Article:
Juicy facts help convey the big picture: if the price of other goods had risen as fast as health insurance premiums, a dozen eggs would cost $55 today, while a dozen oranges would set you back $134. With current debate focused on whether and how to sweep the uninsured into the existing insurance system, the film is a potent reminder that our current for-profit system is simply not structured to improve health for the vast majority of us.
Escape Fire: The Fight to Rescue American Healthcare
The opaque title is a reference to the crazy-seeming fact that to save yourself in the face of a fast-moving wildfire, you’re best off lighting an “escape fire”, to burn away the brush around you, so the larger fire passes over, leaving you unharmed. The film points to the many “escape fires” that could avert the coming health care crisis, including modest interventions in diet and lifestyle. Even the US military, alarmed at the spike in addiction to prescription painkillers, has had success treating returning injured vets with acupuncture and meditation, not the bags full of prescriptions used in the past. Escape Fire is among the best, and most absorbing, critiques of the health care industry out there.
Director Peter Nicks’ The Waiting Room delivers a vivid portrait of the doctors, nurses, and patients that cycle through a public hospital’s emergency room in Oakland, California over one day. With little commentary and less context (economic, historical, or personal to the individuals we see), the film nonetheless lays bare all the tensions exhaustively explained by Escape Fire. We see, first-hand, the strains on a system that must triage the gunshot wounds and other emergencies, while also providing primary care to Oakland’s poor and uninsured.
The filmmaker has landed on some of the most compelling and diverse subjects you could conjure: the out-of-work father terrified over his young daughter’s tonsil condition; the scruffy young couple desperate for surgery to remove the tumor in his testicle; the carpet-layer suffering from crippling back pain and likely loss of work; and the snappy queen-bee nurse with pink glasses who keeps patients moving as fast as possible through the backlogged E.R.
The Waiting Room
At a time when the “medical profession” is often vilified, the film shares the humor, compassion and commitment of the hospital personnel without sentimentality. This is vérité at its best: an unvarnished, unfiltered look at the lives of its subjects, which quietly captures the intersections of poverty, race, and disease. Escape Fire largely tells you, in compelling detail, how the current system is broken. Waiting Room shows you the same thing, with a quiet and moving respect for each of the individuals it follows.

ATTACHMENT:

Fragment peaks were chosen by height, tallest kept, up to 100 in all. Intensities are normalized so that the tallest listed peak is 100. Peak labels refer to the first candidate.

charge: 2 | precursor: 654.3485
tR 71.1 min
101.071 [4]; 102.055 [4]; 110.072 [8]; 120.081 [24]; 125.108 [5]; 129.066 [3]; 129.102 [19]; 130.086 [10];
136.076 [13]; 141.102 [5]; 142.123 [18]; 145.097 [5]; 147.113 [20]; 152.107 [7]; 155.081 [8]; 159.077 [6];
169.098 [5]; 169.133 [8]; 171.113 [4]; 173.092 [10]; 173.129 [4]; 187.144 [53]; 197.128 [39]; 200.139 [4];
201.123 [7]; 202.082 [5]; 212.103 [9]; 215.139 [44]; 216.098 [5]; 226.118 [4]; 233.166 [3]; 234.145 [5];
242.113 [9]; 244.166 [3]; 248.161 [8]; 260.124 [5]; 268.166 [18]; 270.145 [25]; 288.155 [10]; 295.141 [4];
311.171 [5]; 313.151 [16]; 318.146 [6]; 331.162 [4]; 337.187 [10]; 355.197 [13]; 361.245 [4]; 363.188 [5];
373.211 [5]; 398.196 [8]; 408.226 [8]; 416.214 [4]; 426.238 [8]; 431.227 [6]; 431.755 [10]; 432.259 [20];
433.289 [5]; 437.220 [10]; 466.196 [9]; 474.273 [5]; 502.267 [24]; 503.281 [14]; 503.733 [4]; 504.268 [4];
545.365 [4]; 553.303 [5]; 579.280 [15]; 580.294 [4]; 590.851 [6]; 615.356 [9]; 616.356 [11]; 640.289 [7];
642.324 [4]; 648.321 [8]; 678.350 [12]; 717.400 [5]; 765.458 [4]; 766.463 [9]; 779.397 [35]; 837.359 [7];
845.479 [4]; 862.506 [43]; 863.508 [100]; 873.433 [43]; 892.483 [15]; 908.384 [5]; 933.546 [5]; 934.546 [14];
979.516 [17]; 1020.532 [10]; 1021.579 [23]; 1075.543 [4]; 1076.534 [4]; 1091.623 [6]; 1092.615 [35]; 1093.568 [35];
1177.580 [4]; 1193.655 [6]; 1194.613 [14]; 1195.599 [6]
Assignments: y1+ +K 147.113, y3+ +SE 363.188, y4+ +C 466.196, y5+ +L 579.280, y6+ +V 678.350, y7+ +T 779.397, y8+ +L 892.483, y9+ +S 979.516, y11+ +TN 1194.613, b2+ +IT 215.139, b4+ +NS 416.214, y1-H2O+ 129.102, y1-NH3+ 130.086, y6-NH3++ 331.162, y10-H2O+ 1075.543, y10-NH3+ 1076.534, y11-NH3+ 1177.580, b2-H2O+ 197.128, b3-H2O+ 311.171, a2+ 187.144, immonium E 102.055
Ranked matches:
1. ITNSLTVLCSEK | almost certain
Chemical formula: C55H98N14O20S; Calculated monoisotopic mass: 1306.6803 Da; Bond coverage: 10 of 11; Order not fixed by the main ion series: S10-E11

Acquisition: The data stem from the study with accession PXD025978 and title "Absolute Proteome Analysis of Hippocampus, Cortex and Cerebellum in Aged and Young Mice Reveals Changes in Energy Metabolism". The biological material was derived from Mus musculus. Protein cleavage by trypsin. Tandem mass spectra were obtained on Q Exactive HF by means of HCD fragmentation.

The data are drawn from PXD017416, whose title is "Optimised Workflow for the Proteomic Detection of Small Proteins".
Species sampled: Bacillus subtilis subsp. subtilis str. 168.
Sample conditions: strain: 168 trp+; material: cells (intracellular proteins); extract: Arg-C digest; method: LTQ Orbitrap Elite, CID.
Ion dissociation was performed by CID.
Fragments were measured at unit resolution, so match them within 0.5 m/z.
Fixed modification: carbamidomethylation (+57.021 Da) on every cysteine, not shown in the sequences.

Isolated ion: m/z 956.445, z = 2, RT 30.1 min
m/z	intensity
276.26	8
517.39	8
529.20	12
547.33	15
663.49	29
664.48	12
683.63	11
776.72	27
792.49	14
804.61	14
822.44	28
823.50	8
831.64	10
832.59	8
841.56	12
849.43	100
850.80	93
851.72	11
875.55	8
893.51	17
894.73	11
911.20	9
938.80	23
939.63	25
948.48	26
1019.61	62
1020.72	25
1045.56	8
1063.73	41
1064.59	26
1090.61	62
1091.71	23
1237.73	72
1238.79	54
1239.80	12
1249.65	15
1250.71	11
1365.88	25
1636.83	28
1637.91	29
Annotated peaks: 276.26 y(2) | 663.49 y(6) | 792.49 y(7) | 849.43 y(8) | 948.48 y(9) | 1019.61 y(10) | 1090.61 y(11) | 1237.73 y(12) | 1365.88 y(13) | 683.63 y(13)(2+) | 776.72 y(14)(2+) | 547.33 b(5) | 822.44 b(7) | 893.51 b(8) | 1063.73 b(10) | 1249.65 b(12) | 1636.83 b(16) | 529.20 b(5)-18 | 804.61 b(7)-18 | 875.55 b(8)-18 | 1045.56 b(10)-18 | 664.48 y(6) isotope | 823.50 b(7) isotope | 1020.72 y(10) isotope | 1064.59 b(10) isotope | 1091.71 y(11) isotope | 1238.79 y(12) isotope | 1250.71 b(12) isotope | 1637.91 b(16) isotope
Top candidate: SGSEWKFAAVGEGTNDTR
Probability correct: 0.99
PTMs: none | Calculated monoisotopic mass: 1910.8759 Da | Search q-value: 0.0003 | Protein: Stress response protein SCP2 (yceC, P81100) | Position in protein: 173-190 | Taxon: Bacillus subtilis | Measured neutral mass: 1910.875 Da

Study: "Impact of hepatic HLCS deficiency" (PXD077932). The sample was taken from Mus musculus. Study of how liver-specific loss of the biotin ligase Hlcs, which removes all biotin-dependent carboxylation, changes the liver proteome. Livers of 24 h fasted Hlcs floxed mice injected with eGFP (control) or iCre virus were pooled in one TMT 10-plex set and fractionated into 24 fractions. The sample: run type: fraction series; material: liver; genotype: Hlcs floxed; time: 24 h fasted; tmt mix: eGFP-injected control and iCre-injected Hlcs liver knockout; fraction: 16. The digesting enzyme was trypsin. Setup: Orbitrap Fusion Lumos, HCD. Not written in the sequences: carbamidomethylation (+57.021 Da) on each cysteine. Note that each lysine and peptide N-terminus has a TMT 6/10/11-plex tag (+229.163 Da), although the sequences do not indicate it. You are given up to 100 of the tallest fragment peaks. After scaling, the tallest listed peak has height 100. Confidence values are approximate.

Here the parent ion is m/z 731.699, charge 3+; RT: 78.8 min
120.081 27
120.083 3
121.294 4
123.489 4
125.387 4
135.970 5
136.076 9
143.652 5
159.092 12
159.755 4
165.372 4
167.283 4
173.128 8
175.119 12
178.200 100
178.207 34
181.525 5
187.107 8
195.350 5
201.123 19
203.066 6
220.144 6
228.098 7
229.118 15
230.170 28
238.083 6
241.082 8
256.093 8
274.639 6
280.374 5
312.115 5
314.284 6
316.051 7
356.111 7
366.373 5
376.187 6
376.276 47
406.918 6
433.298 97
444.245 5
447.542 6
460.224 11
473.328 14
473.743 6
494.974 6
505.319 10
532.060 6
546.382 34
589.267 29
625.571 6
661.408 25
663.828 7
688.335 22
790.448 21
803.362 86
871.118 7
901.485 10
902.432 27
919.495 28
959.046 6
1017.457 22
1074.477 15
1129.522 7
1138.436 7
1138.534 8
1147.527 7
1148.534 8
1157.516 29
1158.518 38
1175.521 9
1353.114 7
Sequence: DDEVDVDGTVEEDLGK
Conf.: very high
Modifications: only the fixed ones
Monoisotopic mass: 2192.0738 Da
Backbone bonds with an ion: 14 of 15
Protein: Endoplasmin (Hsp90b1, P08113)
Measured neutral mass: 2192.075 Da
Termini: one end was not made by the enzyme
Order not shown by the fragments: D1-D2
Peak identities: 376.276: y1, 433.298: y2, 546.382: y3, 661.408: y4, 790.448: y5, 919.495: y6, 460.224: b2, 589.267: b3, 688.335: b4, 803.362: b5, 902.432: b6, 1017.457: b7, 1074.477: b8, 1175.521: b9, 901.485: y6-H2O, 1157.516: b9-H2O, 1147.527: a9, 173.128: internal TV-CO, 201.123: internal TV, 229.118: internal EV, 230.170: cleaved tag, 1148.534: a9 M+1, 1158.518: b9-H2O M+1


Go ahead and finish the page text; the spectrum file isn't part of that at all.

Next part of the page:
Yes! We Have No… Glaciers
Chasing Ice and Big Boys Gone Bananas!* both feel like the “Disc 2” to a companion flick you really want to see. Big Boys Gone Bananas!* tracks the kerfuffle ignited by the Dole fruit company when filmmaker Fredrik Gertten moves to premiere his movie Bananas!* at the L.A. film festival.
Bananas!* is a courtroom drama, tracking litigation by Nicaraguan banana farm workers against Dole for use of pesticides (banned in the US) that, they claim, led to infertility and other health problems. After scoring a big jury verdict, Dole appeals – claiming that some of the plaintiffs fabricated evidence (though, apparently, not contesting that the pesticides it used were toxic). As Bananas!* is set to screen in L.A., Dole moves aggressively to shut it down: threatening the L.A. film festival itself, and eventually suing the director and producer for defamation – notably, without ever having seen the film it claims is defamatory.
Big Boys Gone Bananas!*
A prototypical David and Goliath story – the richest fruit company in the world, versus a small Swedish film company and director – Big Boys Gone Bananas!* follows the unfolding drama to its (thankfully) mostly happy ending. Corporate power trying to crush dissent, and spinning the media coverage along the way, is an old story, and this film provides a particularly juicy incarnation. But it feels like there’s a hole in the narrative, seeing Big Boys Gone Bananas!* without having seen Bananas!* Sadly, Bananas!* is unlikely to show in your local theater any time soon: Dole’s aggressive tactics continue to hamper distribution of the film.
Chasing Ice, directed by Jeff Orlowski, on the other hand, views as the disappointing “Making of” accompaniment to a much more interesting film you wish you’d seen. Chasing Ice follows Jeff Balog, a nature photographer with a passion for ice and, increasingly, an obsession with sparking public outrage over climate change. As Balog proclaims, the world doesn’t need more statistics or data, it needs images that capture the impact of global warming.
To that end, he cooks up a mad plan to install digital cameras in Greenland, Iceland, Alaska and Montana, which will take hourly time-lapse shots of the retreating glaciers over a three-year period. And he does capture stunning – and shocking – images, of glaciers tearing apart, roiling, heaving, and receding hour by hour.
Indeed, the small snippets we see hint at the beautiful, compelling film that could have been made. Instead, the director follows focuses on his own experiences: montages of bad weather, treacherous hikes, medical challenges, and near misses are paced like a new “dangerous work” reality show. Bland voiceovers, which are notably light on hard science, do little but distract from the images. And stock footage of Balog’s family speaking with pride about his endeavors (though sweet and understandable), adds nothing to the film.
If only the director had heeded his subject: rather than narration and exposition, he should have let the images speak for themselves.